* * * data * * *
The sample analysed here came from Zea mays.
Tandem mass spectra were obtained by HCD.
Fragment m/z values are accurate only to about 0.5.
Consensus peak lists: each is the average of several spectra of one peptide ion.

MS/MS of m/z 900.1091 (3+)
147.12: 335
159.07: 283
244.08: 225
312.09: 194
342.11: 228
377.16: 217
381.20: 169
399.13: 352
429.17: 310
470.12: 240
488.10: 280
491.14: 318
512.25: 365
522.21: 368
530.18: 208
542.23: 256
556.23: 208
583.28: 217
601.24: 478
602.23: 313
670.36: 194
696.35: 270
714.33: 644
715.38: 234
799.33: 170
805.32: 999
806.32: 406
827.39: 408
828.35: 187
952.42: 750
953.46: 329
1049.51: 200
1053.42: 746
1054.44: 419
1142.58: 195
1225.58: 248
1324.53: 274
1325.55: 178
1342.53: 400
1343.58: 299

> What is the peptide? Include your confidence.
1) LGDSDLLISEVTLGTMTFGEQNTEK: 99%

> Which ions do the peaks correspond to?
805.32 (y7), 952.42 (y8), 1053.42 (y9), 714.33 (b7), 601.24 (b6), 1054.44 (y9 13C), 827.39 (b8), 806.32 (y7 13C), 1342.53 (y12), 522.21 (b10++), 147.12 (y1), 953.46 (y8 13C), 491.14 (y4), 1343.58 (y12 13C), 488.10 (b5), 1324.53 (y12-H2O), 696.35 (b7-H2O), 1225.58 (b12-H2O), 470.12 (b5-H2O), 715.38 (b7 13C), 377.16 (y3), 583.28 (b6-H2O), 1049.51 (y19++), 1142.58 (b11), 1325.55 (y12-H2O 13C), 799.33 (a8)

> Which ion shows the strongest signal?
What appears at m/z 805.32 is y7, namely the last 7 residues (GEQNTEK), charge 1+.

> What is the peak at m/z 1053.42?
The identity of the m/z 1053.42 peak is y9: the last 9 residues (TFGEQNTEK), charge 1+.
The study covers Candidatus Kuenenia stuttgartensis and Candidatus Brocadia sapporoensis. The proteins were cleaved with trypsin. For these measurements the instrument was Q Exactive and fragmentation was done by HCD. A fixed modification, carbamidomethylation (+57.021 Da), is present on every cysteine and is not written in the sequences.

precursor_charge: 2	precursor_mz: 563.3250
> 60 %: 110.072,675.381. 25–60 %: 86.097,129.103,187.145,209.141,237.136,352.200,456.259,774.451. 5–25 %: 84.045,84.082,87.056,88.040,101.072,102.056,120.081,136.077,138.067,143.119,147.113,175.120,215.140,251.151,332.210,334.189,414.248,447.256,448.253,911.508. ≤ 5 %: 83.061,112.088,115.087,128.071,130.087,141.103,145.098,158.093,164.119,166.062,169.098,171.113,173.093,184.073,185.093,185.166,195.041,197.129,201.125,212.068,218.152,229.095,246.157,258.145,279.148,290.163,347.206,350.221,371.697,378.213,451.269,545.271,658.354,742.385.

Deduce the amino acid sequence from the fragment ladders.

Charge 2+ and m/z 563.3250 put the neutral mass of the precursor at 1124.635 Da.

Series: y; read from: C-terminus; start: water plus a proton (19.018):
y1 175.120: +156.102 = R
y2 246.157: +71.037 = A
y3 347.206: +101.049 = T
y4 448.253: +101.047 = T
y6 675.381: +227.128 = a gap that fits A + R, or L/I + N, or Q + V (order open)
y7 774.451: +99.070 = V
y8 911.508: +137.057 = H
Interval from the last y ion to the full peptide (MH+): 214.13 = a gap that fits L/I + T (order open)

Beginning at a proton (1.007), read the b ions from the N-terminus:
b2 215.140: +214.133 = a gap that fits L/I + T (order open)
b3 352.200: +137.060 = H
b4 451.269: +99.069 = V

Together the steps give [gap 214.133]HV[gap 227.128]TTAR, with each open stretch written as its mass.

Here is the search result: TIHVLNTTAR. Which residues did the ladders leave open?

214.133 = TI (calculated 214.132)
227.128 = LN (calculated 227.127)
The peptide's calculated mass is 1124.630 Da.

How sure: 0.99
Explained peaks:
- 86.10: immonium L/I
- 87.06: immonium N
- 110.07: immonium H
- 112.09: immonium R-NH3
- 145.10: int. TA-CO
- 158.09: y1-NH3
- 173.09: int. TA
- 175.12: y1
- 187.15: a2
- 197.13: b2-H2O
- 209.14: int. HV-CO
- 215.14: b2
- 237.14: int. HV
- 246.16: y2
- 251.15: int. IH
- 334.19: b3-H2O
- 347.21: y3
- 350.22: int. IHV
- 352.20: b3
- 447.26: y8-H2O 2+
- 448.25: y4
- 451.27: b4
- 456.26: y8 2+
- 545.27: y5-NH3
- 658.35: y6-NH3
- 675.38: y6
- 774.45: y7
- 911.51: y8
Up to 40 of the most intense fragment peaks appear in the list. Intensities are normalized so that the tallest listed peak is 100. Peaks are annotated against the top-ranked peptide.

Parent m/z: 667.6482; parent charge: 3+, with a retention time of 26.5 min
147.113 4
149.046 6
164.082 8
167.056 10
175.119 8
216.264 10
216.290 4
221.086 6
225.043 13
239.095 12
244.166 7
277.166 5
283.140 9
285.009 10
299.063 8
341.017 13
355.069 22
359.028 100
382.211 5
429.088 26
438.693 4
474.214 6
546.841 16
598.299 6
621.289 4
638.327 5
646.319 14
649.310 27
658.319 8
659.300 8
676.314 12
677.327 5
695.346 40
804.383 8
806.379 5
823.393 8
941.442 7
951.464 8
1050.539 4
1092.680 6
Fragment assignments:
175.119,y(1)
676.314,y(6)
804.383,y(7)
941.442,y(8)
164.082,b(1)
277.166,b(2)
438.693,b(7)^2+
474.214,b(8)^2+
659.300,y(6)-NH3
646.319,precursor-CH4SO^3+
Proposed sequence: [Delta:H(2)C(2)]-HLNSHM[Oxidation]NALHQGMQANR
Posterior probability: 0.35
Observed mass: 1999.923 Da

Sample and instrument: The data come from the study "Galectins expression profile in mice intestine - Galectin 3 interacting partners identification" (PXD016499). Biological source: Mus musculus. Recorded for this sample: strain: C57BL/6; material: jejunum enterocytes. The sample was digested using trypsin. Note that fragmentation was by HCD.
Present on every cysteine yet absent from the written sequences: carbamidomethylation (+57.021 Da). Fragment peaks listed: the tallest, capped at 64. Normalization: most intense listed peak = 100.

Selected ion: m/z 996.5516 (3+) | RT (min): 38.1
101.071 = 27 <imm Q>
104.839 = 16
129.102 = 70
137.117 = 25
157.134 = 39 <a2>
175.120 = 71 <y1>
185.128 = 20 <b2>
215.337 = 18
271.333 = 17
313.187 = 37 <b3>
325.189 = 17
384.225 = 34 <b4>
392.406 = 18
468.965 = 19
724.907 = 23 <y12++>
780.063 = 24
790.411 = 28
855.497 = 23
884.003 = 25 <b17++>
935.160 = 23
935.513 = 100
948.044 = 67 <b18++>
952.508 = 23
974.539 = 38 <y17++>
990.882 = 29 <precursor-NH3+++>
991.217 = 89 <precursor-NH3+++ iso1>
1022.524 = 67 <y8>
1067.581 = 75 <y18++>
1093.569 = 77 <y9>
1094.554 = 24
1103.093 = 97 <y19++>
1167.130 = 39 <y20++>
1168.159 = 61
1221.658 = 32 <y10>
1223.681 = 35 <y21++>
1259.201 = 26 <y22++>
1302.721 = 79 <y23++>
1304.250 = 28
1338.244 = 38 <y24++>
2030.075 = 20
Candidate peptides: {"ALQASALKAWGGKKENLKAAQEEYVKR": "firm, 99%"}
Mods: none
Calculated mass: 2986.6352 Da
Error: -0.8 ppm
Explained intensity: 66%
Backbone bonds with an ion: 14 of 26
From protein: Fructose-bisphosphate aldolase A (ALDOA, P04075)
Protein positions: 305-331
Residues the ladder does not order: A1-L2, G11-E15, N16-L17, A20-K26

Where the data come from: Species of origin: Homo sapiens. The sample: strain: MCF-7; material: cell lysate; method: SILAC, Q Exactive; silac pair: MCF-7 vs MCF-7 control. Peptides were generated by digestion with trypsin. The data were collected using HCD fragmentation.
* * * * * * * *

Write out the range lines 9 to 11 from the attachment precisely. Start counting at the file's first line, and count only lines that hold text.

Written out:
312.09: 194
342.11: 228
377.16: 217